Pros: This show really takes the audience on a journey.
Cons: Rain would have been a definite con.
It is not by accident that 100 or so paying punters, six dancers, a couple of musicians and a front of house team convene in an empty car park on a Saturday night. Yet Still House, the company behind Of Riders and Running Horses, have created a theatrical experience that feels totally spontaneous and organic. We are at the Withdean Stadium, a sports complex in Brighton. Despite being only a couple of miles from the town centre, the neighbourhood is eerily quiet and we intrepid theatre-goers are the only people on the street.
The car park is a large and rather bleak, fenced-in space, furnished with some freestanding lights and a small music tent. But folding stools are handed out, and within minutes the audience has calmly, without very obvious direction, framed its own stage and shrunk the focal area to a cosy square. As the sky turns pink behind the music tent, Sam Halmarack walks on and shatters the peace with a loud and abrasive song that wakes the dancers and brings them out of their hiding places in the front row.
The six young women dancers are a refreshingly diverse group styled to look very normal, albeit in a pretty funky way. You wouldn’t be surprised to find this lot outside a Soho bar on a Friday evening, after a hard day’s work at the ad agency. There is also something of the city in the way that they dance. It’s a small space, and they weave in and out, sometimes mirroring each other, sometimes doing their own thing, sometimes landing right up close to the audience. Much of the time their facial expressions suggest purpose and absorption, but then two dancers will brush past each other and exchange a grin. It’s evocative of a crowded street where pedestrians are jostling for space, focused on following their own path, but occasionally swept up in a mass migration across the lights. There is camaraderie in the interplay between the dancers and with the audience, there is humour and vigour in the choreography.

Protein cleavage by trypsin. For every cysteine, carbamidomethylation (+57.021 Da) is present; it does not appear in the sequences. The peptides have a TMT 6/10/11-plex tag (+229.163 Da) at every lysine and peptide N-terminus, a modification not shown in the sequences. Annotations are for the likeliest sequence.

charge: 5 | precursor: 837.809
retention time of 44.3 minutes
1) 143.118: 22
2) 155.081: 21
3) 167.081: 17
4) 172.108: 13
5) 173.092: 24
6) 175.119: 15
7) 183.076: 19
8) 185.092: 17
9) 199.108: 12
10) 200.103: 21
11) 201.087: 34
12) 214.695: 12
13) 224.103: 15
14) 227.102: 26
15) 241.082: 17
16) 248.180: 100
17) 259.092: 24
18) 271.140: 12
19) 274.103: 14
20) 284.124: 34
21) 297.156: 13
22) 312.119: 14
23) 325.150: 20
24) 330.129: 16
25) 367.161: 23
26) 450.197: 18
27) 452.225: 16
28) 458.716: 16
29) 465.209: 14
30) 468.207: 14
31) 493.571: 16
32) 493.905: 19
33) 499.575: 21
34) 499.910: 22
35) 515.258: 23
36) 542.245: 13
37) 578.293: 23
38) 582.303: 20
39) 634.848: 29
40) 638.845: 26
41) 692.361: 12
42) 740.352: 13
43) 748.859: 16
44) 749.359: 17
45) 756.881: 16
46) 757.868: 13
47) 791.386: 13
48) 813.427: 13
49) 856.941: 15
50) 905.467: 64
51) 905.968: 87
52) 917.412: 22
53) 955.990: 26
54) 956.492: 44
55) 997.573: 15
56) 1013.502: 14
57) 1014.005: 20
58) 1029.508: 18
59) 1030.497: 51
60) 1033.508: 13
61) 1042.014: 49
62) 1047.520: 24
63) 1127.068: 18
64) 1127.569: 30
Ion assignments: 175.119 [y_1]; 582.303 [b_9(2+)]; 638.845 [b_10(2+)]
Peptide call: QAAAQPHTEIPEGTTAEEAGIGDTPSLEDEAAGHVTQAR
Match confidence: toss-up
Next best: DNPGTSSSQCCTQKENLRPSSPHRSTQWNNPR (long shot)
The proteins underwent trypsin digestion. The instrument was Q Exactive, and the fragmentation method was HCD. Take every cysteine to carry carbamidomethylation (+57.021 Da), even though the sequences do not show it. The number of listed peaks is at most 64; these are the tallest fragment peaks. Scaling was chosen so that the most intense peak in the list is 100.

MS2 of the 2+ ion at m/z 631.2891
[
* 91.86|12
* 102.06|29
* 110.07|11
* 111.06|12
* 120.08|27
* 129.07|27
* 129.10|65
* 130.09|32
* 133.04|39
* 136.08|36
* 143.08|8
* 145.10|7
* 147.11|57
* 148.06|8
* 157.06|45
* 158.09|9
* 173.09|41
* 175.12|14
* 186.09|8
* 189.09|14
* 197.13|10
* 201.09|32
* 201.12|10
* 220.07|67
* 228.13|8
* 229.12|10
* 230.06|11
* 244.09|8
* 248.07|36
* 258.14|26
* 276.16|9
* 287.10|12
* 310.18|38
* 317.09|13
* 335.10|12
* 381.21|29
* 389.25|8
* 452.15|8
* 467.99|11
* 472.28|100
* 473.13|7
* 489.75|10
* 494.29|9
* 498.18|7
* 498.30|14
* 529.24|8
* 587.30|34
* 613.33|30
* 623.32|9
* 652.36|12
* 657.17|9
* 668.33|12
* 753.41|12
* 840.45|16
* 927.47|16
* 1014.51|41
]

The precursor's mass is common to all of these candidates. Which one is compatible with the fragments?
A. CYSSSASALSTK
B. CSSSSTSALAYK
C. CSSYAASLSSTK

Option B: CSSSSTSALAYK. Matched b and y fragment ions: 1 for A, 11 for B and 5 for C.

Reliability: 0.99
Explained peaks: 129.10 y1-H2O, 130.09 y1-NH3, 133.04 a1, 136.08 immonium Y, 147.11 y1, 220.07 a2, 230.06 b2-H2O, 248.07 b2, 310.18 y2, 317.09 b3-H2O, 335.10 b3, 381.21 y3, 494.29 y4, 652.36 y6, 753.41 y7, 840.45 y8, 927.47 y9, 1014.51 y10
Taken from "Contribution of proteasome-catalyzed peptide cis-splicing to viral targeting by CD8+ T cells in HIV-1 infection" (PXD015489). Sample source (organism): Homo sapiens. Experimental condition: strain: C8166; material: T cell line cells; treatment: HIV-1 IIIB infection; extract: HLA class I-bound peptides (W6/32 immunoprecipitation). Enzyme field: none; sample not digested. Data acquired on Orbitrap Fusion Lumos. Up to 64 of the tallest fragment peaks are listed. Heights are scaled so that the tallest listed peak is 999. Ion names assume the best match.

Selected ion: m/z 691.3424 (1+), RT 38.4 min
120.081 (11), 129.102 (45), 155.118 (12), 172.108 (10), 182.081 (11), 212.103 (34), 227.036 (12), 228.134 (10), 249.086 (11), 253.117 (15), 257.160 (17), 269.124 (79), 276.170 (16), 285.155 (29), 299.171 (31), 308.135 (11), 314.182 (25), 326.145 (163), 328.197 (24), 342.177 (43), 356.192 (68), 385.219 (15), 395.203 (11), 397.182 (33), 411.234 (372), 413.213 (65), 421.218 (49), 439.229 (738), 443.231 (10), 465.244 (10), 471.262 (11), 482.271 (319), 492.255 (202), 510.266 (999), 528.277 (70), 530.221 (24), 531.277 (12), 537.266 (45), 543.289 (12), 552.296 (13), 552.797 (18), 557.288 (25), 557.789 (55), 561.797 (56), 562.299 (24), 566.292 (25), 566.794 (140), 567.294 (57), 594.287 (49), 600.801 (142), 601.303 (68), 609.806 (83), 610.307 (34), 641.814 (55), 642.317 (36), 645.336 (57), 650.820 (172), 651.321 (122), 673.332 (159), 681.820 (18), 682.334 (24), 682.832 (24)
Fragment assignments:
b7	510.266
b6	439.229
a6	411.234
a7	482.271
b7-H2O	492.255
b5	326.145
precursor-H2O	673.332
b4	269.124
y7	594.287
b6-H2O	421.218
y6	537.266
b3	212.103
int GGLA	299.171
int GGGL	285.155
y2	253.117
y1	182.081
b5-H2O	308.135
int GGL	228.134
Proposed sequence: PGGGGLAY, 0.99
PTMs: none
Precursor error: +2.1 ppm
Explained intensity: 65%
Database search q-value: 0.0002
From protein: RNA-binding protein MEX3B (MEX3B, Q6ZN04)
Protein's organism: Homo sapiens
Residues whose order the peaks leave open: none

After that abrasive opening, the music becomes much less confrontational. There are funky bits and drum ‘n’ bassy bits, but there’s a drive and urgency throughout which finds a response in the relentless movement of the dancers, in their energy and athleticism. During the various solo passages the other dancers take their seats, panting, in the audience. But then without warning, prompted by some trigger in the music, they jump back into the action. Everything happens in a fluid and seemingly spontaneous way; like a flock of starlings, the logic is clear only to an insider.
The show is timed to start at dusk and finish in darkness. As the performance ends the dancers start to pull audience members onto the stage to join in. Fifty minutes earlier, in the peaceful light of a suburban evening, we’d have stayed riveted to our folding stools. But now the music is vibrating through the floor, darkness has softened the edges of the built environment, and suddenly it feels thrillingly like being at a little impromptu rave. An exhilarating end to a really charming and surprising evening.